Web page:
The systems that would take ECC DIMMs are - and this might shock some readers - systems made for use as servers.

So, to end up without ECC, one needs to buy into a decidedly non-server system (this is worthy of its own discussion some other time) or cheap out and cut a few bucks off the price of memory by going with non-ECC.

So yeah, I find it really annoying when people complain endlessly about ECC. Shoestring budget, hardware on hand, don’t want to commit before trying things out and kicking the tires? You won’t find many people giving you a hard time. Advising others that ECC is unnecessary because $REASONS? Don’t be surprised to be challenged on that one.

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It’s probably worth acknowledging that there’s been some FUD in the past on this subject (see, e.g., the infamous scrub of death). And memories are long, and some of us probably still tend to put a bit more emphasis on ECC than it really needs. But really, it’s a good feature to have regardless.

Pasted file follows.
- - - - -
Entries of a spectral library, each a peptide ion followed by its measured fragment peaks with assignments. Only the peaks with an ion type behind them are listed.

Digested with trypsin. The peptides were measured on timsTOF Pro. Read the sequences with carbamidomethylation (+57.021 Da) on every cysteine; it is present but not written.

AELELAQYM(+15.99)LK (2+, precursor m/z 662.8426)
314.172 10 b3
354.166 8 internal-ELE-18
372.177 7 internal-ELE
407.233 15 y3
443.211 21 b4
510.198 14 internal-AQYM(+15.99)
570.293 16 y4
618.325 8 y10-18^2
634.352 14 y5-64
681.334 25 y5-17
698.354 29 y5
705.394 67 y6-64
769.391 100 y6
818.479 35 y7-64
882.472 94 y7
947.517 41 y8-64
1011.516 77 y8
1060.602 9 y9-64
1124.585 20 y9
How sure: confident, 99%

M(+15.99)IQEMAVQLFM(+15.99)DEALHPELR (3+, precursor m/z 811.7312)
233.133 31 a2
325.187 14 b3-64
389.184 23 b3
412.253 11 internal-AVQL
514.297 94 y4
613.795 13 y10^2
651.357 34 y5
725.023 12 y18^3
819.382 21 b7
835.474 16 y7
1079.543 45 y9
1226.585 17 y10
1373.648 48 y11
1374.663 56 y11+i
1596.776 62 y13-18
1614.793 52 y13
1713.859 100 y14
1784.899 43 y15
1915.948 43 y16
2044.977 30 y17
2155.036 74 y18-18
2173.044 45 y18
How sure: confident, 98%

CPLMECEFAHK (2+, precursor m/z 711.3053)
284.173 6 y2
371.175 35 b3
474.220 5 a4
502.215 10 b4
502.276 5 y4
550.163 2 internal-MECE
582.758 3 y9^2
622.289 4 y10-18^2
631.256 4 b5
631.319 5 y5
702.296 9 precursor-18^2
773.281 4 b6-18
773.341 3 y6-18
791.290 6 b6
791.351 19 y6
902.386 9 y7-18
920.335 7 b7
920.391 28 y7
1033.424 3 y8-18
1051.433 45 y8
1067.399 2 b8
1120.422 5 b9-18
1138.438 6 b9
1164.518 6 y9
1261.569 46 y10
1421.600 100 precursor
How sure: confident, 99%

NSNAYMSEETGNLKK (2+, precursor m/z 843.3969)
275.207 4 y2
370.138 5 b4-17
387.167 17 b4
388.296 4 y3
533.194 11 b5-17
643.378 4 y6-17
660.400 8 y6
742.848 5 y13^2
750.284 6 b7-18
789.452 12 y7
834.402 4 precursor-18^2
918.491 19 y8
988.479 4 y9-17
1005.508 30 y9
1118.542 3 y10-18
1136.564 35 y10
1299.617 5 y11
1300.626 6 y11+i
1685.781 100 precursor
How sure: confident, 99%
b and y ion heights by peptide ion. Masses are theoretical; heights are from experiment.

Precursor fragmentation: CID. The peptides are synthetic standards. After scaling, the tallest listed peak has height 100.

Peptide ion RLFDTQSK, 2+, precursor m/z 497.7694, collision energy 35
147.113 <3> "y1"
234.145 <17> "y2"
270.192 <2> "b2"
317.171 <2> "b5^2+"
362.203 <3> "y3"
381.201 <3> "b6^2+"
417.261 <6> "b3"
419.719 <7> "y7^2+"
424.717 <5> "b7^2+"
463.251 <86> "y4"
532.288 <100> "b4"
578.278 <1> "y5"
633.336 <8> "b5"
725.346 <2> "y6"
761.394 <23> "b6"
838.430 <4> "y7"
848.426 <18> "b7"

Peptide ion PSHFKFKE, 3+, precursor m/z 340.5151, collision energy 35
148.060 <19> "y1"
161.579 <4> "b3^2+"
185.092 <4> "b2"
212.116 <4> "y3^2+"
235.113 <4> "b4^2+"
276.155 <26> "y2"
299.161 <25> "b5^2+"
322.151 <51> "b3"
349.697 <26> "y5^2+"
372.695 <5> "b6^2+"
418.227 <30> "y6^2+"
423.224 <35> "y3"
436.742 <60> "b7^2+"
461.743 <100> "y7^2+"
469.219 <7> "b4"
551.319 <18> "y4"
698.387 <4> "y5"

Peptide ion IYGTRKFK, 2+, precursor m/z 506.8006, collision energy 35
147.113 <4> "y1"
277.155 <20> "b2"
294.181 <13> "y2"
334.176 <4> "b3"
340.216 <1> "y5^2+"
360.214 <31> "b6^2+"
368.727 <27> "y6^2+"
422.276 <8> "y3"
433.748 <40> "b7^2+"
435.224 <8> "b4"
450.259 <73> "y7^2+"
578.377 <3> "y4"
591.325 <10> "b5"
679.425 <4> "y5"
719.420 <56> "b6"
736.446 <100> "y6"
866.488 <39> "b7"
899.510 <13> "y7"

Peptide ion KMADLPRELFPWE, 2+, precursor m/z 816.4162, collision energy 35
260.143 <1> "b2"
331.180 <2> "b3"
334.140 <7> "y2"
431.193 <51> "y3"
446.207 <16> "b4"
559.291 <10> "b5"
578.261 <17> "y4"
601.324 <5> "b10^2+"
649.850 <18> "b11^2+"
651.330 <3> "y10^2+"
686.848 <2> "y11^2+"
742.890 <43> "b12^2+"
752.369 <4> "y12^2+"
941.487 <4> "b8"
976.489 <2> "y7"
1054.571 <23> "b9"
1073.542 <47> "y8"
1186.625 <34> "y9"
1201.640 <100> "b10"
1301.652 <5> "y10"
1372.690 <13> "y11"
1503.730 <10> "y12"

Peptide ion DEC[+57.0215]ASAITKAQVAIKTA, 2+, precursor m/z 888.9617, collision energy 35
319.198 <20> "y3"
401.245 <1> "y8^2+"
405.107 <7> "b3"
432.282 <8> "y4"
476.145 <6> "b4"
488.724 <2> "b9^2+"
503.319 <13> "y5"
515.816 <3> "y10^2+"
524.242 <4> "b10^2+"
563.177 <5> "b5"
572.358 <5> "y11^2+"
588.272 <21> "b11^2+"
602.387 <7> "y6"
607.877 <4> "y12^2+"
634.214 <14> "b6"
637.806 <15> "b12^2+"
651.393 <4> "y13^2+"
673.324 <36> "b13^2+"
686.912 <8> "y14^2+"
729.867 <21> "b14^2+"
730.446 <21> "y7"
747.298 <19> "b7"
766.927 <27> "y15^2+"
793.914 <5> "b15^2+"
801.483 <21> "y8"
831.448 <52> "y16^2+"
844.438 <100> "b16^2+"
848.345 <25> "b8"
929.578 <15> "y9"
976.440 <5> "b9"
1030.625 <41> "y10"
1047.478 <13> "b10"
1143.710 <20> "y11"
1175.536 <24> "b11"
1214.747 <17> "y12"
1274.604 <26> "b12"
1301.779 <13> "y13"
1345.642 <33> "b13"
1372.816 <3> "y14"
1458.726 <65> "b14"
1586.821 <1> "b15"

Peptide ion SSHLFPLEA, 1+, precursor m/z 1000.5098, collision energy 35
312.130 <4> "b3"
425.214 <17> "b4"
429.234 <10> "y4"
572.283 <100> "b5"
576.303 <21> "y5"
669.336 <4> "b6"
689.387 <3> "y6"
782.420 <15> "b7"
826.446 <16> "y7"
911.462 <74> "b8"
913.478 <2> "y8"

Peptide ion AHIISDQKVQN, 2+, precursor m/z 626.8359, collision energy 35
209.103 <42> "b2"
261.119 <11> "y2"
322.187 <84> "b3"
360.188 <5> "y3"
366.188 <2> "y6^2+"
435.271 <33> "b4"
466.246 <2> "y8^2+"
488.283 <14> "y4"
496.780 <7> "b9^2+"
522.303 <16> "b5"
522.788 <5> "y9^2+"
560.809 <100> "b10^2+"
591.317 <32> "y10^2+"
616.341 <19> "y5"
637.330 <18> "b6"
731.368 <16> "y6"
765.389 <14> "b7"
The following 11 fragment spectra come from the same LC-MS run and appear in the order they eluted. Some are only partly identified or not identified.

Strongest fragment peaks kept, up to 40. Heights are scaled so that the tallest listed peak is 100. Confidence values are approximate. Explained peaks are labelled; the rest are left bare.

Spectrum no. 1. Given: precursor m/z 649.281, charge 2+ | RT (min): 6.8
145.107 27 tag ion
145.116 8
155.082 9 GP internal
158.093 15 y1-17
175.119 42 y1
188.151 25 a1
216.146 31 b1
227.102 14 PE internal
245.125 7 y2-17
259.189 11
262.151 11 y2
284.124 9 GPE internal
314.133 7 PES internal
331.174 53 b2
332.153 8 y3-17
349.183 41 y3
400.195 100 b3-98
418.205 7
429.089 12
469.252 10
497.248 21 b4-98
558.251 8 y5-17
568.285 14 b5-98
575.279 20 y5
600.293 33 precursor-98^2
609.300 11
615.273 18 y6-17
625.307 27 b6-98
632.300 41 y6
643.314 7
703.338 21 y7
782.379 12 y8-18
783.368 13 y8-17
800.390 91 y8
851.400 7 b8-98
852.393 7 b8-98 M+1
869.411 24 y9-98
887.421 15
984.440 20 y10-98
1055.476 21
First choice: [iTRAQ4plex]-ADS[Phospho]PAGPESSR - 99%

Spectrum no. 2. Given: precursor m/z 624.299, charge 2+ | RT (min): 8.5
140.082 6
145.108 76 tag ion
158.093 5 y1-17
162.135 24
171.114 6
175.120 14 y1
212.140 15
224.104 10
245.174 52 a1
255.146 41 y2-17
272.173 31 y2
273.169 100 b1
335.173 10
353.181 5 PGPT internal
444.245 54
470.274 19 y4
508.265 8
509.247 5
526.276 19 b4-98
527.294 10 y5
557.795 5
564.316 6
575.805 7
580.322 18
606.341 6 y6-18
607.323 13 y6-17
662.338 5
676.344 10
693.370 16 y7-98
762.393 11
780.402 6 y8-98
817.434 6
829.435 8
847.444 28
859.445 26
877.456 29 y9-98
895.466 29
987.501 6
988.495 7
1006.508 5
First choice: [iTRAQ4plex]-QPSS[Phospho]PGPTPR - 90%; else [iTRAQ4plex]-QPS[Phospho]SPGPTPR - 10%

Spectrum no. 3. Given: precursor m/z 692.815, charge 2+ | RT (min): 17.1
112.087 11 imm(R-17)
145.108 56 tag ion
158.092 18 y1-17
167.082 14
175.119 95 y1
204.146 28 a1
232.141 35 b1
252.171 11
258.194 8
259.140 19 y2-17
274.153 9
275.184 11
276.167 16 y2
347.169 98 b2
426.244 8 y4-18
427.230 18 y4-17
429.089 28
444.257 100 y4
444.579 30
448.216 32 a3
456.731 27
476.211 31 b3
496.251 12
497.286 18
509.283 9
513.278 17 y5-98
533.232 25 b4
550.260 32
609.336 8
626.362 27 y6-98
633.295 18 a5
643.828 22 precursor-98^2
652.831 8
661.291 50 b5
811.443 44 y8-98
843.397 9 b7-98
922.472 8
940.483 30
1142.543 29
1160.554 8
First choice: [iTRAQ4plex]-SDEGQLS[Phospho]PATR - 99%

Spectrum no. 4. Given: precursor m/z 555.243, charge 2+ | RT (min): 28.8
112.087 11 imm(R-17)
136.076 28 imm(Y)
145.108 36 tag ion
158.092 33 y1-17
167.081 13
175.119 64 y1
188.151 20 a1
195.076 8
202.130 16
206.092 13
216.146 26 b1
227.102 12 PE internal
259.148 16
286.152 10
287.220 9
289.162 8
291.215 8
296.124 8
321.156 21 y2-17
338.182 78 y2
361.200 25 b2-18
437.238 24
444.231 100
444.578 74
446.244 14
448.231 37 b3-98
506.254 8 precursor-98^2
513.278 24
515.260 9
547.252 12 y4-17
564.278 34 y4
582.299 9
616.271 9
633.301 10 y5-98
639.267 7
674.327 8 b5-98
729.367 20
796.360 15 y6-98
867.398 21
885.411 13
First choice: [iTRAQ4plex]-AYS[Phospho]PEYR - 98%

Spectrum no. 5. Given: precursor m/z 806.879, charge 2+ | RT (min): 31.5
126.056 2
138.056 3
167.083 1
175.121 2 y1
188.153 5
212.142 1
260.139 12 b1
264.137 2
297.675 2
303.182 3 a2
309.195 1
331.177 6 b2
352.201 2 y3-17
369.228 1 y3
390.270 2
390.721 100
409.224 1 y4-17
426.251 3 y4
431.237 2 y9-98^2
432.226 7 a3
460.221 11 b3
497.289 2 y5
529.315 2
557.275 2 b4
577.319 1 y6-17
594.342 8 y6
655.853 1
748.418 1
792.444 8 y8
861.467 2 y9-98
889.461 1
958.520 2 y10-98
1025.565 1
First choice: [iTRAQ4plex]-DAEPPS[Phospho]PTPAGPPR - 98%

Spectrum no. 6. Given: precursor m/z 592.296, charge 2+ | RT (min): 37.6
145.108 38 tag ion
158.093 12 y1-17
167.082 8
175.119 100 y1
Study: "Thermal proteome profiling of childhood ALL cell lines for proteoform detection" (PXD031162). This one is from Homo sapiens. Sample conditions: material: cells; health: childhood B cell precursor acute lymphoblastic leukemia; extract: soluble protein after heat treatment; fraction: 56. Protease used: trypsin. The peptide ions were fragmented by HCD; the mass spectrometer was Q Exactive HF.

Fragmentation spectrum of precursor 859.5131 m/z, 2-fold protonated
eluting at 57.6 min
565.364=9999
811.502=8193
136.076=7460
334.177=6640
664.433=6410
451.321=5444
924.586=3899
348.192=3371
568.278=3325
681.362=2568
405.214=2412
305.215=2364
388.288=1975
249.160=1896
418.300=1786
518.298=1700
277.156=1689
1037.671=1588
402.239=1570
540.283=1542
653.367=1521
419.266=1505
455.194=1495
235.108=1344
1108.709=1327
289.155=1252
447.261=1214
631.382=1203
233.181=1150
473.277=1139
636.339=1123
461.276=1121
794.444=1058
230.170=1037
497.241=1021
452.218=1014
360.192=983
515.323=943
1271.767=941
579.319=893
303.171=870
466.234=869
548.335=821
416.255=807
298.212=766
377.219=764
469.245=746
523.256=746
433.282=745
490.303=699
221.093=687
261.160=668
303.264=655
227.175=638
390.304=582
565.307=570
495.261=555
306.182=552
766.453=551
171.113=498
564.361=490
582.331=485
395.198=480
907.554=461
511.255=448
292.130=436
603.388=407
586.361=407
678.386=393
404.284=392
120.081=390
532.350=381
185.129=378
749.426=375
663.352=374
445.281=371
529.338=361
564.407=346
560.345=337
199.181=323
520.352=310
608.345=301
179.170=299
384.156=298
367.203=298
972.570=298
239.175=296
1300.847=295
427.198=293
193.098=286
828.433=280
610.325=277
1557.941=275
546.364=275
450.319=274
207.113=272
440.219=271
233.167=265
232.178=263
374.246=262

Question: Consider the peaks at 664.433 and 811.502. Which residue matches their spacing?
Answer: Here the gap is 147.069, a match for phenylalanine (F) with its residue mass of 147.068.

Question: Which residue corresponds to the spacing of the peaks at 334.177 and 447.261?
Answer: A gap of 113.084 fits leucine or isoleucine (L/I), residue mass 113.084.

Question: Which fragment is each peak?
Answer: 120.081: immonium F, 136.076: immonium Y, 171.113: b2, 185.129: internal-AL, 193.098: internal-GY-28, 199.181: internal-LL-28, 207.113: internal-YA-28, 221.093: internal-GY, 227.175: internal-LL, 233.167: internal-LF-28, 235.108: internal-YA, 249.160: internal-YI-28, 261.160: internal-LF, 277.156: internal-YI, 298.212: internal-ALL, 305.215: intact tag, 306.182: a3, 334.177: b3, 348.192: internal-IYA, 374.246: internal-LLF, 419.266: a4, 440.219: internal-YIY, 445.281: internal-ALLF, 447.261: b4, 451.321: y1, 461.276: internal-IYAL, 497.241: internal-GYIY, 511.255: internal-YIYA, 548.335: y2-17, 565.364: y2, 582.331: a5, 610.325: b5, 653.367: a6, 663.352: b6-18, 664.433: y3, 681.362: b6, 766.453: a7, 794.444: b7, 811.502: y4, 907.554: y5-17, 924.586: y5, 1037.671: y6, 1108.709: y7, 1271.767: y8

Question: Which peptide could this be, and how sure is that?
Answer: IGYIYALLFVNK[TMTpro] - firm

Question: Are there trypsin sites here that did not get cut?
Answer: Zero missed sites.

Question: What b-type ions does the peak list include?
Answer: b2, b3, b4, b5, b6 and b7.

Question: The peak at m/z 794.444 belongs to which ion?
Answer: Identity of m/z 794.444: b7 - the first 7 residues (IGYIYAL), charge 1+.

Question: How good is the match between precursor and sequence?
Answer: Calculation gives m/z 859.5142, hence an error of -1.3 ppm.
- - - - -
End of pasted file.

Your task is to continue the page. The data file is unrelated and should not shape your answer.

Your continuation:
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… especially in the context of spending megabucks on the motherboard, hard drives, NVME, and so on but then wanting to cheap out on memory.

If there is a budget constraint, buy older used equipment that is still performant enough and use the saved money for higher priorities.

Used SM boxes can be ridiculously inexpensive and feature everything but the hard drives. They’ll likely run for another decade with maybe the need for a new PSU, the odd fan, etc.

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No problem. Like you said everyone has there reason for ECC or NON-ECC… and limited to what hardware is available @ home.

My $0.02 is that it depends on your budget & risk tolerance. I had a long essay written, but then realized it simply circled around this 1 point.

I can’t find the actual chances of ECC doing corrections or non-ECC flipping a bit & corrupting data (which is something I’d have expected to be highly studied & easily quotable), but it helps me feel like my data is safer & that was worth the few $ for me.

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One of my TrueNAS systems had one a few months ago. No crash, no reported data corruption, just a notification in the GUI.